I was wondering how early was too early on this. I'm glad someone bit the bullet-belt and started the thread.
With mediocre to poor albums from Satyricon, Anathema, Taake, Enslaved, Ensiferum, and Jyrki 69 (from my beloved 69 Eyes) there were great bands who didn't make the list this year. However, here are the releases that rocked the halls of Castle Requiem this year:
Requiem's Top 10 Albums of 2017
10. Paradise Lost - 'Medusa'
Ultimately a very disappointing album due to the sense that it feels deliberately engineered to sound retro, mixed with run-of-the-mill bland riffs. Yet, there are positive points here. Nick Holmes' voice, which has lulled me to sleep since adolescence, is engaging, and there is the Paradise Lost flavour that remains. Still, compared with 2015's 'The Plague Within' this really turned me to stone.
9. Eluveitie - 'Evocation II'
I think this gets overlooked a lot. Chrigel and his band of interchangeable minstrels had lots of line-up dramas recently, but this is actually a great semi-acoustic/folk album. It's a lot better than 'Evocation I'. Anna Murphy's replacement singer sounds so uncannily like her that it's a bit creepy... Still, this is too long with too many tracks, like most of this band's albums.
8. Eldamar - 'A Dark Forgotten Past'
Amazing Tolkien inspired one-man-band, this follow up album doesn't quite reach the heights of the glorious 'The Force of the Ancient Land', but it's not far off. The synth sounds are just incredible, and that synth female voice is straight out of Beleriand. Still, it gets a bit samey and it's a one trick pony for sure. It's just a great trick, though. Such atmosphere.
7. God Dethroned - 'The World Ablaze'
True Belief got me into these guys, and this is my favourite album of theirs. The intro is so evocative with that melody and the radio/wartime voice. Oh man. The rest of this album has an excellent atmosphere that puts it up there as one of the great war themed albums in my opinion. I'm really impressed. I'm convinced.
6. Ex Deo - 'The Immortal Wars'
Speaking of wars. These Ancient Rome loving loons have put out their best album so far. 'The Rise of Hannibal' is the anthem to end all anthems. I love Ancient Rome, I love songs about Ancient Rome, and I love Maurizio Iacono. Stirring material that brings to life the grandiosity and tragedy of the Roman Empire. Hail Caesar.
5. Hallatar - 'No Stars Upon the Bridge'
With the tragic death of Aleah Stanbridge after the release of Trees of Eternity's only album, Swallow the Sun mastermind Juha Raivio, together with Tomi Joutsen from Amorphis and Gas Lipstick from HIM, created a dark and authentic expression of his grief. It still has many secrets to reveal to me at this point - and I don't own this yet - but this is shaping up to be one of those moments in time where art and the tragedy of life merge to transcend mere music.
4. Cradle of Filth - 'Cryptoriana - The Seductiveness of Decay'
The second Cradle album with the two new guitarists, this doesn't quite meet 'Hammer of the Witches' for me, but it's close. It's really guitar based, with riffs and solos all over the place - it's genuinely breathtaking on that front. As a lifelong fan of Dani's lyrical excursions, I tend to find the narrative here a little vague and undefined, which annoys me a little bit considering how amazing his lyrics are on last year's Devilment album. The title is pretty shite too. I wish he would avoid these silly plays-on-words ('Thornography' anyone?). For a Victorian themed album there's precious little to do with the Victorian era or the atmosphere I associate with it. Overall, though, this is in the top 50% of Cradle albums, which makes it pretty special to my gothic ears.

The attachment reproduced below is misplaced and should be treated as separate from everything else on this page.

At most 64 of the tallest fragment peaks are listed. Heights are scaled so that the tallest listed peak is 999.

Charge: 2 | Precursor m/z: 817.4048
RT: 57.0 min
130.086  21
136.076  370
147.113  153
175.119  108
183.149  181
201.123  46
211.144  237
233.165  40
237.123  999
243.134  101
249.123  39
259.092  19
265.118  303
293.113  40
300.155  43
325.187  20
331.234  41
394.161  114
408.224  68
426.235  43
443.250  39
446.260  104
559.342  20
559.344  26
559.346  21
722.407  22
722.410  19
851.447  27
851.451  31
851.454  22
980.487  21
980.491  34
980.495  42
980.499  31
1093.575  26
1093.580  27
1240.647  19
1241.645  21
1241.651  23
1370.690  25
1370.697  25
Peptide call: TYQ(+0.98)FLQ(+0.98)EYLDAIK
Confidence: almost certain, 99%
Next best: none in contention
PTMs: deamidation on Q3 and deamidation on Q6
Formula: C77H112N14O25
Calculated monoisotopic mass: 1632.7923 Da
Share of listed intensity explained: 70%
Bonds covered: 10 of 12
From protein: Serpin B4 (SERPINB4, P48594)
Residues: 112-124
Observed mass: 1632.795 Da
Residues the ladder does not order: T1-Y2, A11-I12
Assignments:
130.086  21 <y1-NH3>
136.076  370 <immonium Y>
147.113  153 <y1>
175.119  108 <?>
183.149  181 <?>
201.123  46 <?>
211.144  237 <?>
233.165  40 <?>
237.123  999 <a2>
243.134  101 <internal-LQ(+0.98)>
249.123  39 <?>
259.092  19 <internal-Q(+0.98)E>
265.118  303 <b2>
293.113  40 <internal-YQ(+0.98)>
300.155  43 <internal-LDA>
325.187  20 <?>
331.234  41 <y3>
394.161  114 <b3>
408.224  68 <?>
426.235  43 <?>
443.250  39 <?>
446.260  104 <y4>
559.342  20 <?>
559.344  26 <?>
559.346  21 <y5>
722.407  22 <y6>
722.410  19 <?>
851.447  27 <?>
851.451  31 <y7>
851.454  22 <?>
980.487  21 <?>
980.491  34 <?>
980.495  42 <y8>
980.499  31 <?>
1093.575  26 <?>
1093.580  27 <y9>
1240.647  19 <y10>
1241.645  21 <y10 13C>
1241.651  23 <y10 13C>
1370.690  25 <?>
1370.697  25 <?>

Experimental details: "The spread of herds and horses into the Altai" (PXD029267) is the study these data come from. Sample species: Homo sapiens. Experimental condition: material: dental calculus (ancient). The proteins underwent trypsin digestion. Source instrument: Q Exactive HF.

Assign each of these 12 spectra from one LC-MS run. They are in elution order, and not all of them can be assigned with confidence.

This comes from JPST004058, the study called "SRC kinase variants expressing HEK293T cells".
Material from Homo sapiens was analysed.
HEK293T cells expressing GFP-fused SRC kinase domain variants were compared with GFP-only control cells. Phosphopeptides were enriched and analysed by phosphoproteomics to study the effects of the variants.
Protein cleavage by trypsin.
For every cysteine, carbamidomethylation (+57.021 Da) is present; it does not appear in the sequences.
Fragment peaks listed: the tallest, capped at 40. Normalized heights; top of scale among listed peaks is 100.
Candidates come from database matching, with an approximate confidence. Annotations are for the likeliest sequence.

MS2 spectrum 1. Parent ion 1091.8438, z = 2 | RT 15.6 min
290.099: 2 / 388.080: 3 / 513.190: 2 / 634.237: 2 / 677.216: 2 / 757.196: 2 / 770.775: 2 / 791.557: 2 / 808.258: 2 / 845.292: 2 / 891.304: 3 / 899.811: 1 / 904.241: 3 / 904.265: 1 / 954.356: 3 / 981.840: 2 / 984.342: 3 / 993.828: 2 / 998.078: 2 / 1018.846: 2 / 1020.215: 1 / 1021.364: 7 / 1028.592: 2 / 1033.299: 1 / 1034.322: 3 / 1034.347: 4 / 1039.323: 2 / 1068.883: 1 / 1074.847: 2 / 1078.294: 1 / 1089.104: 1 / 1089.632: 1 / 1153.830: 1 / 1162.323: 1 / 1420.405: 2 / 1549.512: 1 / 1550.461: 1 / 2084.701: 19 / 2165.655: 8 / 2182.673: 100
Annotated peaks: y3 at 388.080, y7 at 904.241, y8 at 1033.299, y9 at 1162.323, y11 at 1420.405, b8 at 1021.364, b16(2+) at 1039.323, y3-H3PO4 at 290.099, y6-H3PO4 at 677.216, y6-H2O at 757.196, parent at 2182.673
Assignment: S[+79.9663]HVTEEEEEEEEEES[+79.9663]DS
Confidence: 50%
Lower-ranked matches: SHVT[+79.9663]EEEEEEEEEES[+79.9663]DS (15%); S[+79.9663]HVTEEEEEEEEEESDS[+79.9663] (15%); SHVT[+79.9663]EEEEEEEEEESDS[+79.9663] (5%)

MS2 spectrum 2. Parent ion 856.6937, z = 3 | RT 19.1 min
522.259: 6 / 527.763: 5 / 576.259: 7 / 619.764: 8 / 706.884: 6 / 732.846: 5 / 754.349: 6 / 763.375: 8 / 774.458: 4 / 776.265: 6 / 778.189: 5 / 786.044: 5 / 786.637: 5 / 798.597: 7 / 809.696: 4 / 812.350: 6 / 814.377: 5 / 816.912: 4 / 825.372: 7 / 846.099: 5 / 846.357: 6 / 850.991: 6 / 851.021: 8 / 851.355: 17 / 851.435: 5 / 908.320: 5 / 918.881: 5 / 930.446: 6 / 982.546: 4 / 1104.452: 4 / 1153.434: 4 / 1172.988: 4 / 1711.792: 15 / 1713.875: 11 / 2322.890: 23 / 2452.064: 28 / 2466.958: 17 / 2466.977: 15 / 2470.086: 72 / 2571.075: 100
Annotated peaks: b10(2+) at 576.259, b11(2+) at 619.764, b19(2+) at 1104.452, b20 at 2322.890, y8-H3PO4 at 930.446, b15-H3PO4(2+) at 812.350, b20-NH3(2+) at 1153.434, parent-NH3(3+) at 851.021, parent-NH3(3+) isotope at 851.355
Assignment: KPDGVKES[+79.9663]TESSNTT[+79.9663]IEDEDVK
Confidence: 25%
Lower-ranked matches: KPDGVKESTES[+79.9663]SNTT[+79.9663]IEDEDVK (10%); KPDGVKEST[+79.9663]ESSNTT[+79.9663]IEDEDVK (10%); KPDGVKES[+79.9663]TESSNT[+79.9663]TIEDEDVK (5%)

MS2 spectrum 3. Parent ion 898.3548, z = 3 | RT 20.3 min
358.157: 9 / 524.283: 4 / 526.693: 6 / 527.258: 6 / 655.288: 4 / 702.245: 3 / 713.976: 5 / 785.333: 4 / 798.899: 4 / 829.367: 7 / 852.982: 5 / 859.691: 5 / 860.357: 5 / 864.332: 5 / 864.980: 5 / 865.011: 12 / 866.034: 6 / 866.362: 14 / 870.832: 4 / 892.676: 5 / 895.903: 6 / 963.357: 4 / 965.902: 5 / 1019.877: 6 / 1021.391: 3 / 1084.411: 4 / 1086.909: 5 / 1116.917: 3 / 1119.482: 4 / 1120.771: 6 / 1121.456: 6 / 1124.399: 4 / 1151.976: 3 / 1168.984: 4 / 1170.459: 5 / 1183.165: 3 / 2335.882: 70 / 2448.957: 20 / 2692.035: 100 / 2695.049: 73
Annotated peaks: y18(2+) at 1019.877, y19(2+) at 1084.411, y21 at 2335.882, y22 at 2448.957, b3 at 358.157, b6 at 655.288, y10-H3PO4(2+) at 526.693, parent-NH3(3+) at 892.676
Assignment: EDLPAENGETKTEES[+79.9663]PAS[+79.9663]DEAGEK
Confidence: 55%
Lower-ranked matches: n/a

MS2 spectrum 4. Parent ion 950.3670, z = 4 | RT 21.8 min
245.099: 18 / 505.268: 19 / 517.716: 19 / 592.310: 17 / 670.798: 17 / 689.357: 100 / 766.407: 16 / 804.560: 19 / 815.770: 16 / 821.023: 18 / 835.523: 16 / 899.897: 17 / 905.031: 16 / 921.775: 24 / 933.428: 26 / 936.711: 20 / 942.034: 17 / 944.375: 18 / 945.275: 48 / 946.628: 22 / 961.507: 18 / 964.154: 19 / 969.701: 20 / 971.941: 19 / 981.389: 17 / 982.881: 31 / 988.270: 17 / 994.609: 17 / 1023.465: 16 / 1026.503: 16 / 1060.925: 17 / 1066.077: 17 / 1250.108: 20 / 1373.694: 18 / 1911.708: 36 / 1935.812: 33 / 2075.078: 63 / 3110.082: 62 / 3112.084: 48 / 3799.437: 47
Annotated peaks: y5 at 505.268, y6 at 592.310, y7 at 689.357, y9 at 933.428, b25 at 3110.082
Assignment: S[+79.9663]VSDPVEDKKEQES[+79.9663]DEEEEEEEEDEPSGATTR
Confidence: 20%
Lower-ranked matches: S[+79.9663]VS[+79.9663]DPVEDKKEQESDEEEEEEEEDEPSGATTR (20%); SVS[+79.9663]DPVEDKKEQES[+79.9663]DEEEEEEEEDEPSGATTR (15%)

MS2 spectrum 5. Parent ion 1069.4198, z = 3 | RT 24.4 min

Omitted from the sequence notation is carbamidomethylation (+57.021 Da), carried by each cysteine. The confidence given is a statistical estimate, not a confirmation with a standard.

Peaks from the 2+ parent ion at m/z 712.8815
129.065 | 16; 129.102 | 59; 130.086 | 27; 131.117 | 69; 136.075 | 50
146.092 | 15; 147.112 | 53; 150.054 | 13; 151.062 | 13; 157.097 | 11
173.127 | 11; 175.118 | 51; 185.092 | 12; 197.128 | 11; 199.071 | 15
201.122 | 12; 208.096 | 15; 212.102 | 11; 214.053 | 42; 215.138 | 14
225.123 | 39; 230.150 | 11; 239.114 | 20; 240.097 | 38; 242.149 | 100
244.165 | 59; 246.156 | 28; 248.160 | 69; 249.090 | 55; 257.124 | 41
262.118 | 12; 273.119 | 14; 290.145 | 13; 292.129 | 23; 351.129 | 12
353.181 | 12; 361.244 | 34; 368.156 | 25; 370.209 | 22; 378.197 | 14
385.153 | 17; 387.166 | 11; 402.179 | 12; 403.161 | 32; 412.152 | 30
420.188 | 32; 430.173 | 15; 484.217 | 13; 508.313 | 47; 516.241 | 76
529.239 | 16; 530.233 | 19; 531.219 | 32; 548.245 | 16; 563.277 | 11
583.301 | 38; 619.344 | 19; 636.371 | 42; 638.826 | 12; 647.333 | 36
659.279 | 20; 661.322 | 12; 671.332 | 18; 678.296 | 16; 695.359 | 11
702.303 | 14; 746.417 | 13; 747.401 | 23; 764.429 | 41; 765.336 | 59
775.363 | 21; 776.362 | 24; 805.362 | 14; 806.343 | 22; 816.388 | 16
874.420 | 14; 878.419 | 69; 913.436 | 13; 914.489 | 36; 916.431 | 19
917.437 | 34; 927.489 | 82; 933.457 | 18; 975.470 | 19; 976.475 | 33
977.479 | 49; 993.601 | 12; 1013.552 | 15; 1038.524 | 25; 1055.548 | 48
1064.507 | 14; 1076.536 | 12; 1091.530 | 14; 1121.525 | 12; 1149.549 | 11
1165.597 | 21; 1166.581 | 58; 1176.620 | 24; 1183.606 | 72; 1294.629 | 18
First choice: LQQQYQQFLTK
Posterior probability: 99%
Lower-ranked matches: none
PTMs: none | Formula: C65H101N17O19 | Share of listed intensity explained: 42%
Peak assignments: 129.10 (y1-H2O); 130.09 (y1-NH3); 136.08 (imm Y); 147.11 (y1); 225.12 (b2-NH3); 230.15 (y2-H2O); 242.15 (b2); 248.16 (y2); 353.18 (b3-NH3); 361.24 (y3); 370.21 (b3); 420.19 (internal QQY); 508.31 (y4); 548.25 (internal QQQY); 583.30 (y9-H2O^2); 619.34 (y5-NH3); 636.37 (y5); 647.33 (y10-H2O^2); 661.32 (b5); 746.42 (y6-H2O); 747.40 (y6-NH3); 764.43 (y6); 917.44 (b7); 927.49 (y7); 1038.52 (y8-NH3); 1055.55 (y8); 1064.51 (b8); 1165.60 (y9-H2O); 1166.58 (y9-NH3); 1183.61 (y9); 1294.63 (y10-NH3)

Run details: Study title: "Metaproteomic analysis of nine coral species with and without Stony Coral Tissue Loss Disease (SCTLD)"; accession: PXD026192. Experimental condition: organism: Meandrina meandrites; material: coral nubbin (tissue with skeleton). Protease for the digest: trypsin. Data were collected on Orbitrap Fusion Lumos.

3. Septicflesh - 'Codex Omega'
My favourite band of the last five years and in my top 5 bands of all time, but I have to admit this album hasn't done it for me like the last four have. In fact, this is the first Septicflesh album since 'Sumerian Daemons' to not top my end of year list. All the ingredients are here and sonically it sounds amazing, but there are some 'b grade' riffs here that shouldn't have passed muster. The first two tracks need to go, and for me the album only kicks into gear with track 3: 'Portrait of a Headless Man'. Other songs like 'Faceless Queen' and 'Our Church Below the Sea' are brilliant (for the most part). It's definitely their weakest album since 'Revolution DNA'. I don't say all these things lightly, and I've played this album to death. It still makes number 3, but this band should be at number 1 for me. 2014's 'Titan' absolutely slays this album.
2. Wintersun - 'The Forest Seasons'
A-mazing. I pointed and laughed at Jari and Wintersun like everyone else. Even though I own the debut and 'Time 1', I never really loved them, but I love this album. I LOVE this album. The production is perfect, and the development of the songs - anthems more like - is staggering. Track 2 'The Forest That Weeps (Summer)' is my song of the year. It brings my fist to the air, tears to my eyes, and fills my heart with glory. That Tolkien-epic choir!! The whole album is stunning. Brilliant lyrics too, and I encourage everyone to read their booklets as the songs play through. I didn't think Jari could do it, but he's the real deal. This was my album of the year until I heard...
1. Moonspell - '1755'
As for this album. Their last release, 'Extinct', was good, but not great, and I wasn't sure what to expect with this. As it turns out, it sounds like the follow-up to their demo collection 'Under Satanae'. It has energy, groove, melody and a bit of ferocity that just transcends. The theme of the Lisbon earthquake that levelled the city in 1755 is present in the lyrics (all Portuguese with English booklet translations) and the music (with that Portuguese combination of European sounds with Ottoman inspired melodies). This band HAS NEVER SOUNDED BETTER. "The day rises in Portugal". Every song is a hit. 10/10. Album of the year.